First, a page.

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to balance the rights of individuals with the greatest public good. As Justice Breyer noted, “copyright's basic objective is creation and its revenue objectives but a means to that end.” (That is why, for instance, copyright protection does not last forever. More is gained in the long run from sharing.)

One of the great values of the Internet is that it has become a forum for borrowing, mixing, developing, and tinkering. After all, in both science and art, innovators build on each other's work. In the words of director Martin Scorsese, “The greater truth is that everything every painting, every movie, every play, every song-comes out of something that precedes it... It's endlessly old and endlessly new at the same time.” We must not make the mistake of entrenching the endlessly old at the expense of the endlessly new.

So the developing discipline of digital rights management, or DRM, needs to respect experimental, standing-on-the-shoulders-of-giants aspects of the Internet. DRM technology should be designed to respect legitimate needs and current rights of honest users (including backups, format changes, excerpting, and so on).

While the Internet certainly makes managing the rights for movies and music more complex, we believe that it is sounder economic and social policy to foster the architectural, business, political, and public freedoms that have enabled the Internet to be a place of innovation than it is to overly restrict the flow of digital information in an effort to meticulously account for every instance of the use of content.

What's more, the free flow of information is fundamental to democracy. In the shift to new forms of media and communication, neither technology nor law should limit the public's rightful access to information. Again, if we can go back to the intellectual well one more time, Justice Breyer rightly acknowledged that “the copyright laws are not intended to discourage or to control the emergence of new technologies, including (perhaps especially) those that help disseminate information and ideas more broadly or more efficiently.” Very true. So where do we go from here? We think there is a broad set of solutions in which the rights of content creators can be balanced with the common public interest in order to foster vibrant innovation. To that end, we would like to propose the following principles of digital rights management: • Innovation flourishes through openness-open standards, reference architectures,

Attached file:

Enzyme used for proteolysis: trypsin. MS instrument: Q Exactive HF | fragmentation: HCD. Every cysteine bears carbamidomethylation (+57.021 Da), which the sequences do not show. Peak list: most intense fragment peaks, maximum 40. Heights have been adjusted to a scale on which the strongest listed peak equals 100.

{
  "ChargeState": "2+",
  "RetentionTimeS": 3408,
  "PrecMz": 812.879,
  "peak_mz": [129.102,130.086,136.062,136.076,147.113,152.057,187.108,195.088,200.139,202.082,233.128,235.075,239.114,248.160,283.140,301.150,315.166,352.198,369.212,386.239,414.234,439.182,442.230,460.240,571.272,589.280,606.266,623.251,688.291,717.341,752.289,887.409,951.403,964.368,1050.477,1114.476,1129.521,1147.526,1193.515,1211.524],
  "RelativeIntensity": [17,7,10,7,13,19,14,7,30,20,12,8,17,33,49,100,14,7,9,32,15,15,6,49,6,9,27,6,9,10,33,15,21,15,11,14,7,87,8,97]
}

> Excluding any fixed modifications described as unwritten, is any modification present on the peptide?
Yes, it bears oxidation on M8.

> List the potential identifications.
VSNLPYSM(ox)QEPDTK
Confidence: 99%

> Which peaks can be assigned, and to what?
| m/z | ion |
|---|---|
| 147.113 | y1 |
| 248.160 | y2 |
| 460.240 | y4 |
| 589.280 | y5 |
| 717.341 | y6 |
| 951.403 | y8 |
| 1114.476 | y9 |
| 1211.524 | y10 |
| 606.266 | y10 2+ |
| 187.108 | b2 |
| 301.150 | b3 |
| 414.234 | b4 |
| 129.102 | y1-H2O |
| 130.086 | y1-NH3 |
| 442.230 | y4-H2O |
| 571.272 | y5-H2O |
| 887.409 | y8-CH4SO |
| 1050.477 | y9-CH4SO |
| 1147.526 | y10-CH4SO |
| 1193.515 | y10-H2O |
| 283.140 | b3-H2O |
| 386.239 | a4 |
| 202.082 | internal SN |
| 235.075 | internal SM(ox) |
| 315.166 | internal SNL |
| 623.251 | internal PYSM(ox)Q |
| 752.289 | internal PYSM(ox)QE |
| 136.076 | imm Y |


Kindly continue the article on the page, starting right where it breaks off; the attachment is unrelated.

and implementations. • All creators are users and many users are creators. • Content creators and holders of copyright should be compensated.

Respect for users' privacy is essential. • Code (both laws and technology) should encourage innovation.

Fair use is an important value in American jurisprudence. We want to encourage such usage, for academic purposes, for criticism, for parody --- and for uses we have not yet even considered. Yet in a technical world that enables perfect digital copies, fair use can terrify content owners. So there will need to be a balance struck: one that enables fair use, but also enables ways of determining who has abused the system.

Some content owners are pressing for DRM systems that would fully control the users' access to content, systems with user tracking that limit access to copyrighted material. We instead prefer an “optimistic” model whose fundamental credo is 'trust the customer.' Excessive limitation not only restricts consumer rights but also potential, as such solutions strongly interfere with the creation of future works and fair use of copyrighted content.

In an ideal world, solutions should encourage information flow, including the capability for creating future works. Certainly there will always be “leakage” and illegal behavior. Where that occurs there should be diligent enforcement of owners' legitimate rights. BUT, we think it is better that solutions provide auditing and accounting paths that, while respecting privacy of honest users, also permit copying, manipulation, and playback.

Systems that encourage the user to play with digital material, to experiment, to build and create, will be a win for consumers, for technology developers, and for content producers. The Supreme Court has spoken to these issues on various occasions and it did so with restraint most recently in the Grokster case. Now it is up to technologists, artists, developers, users, and rightsholders to move ahead in a balanced and forward-looking manner. If we do, it will be a win for the Internet and for society.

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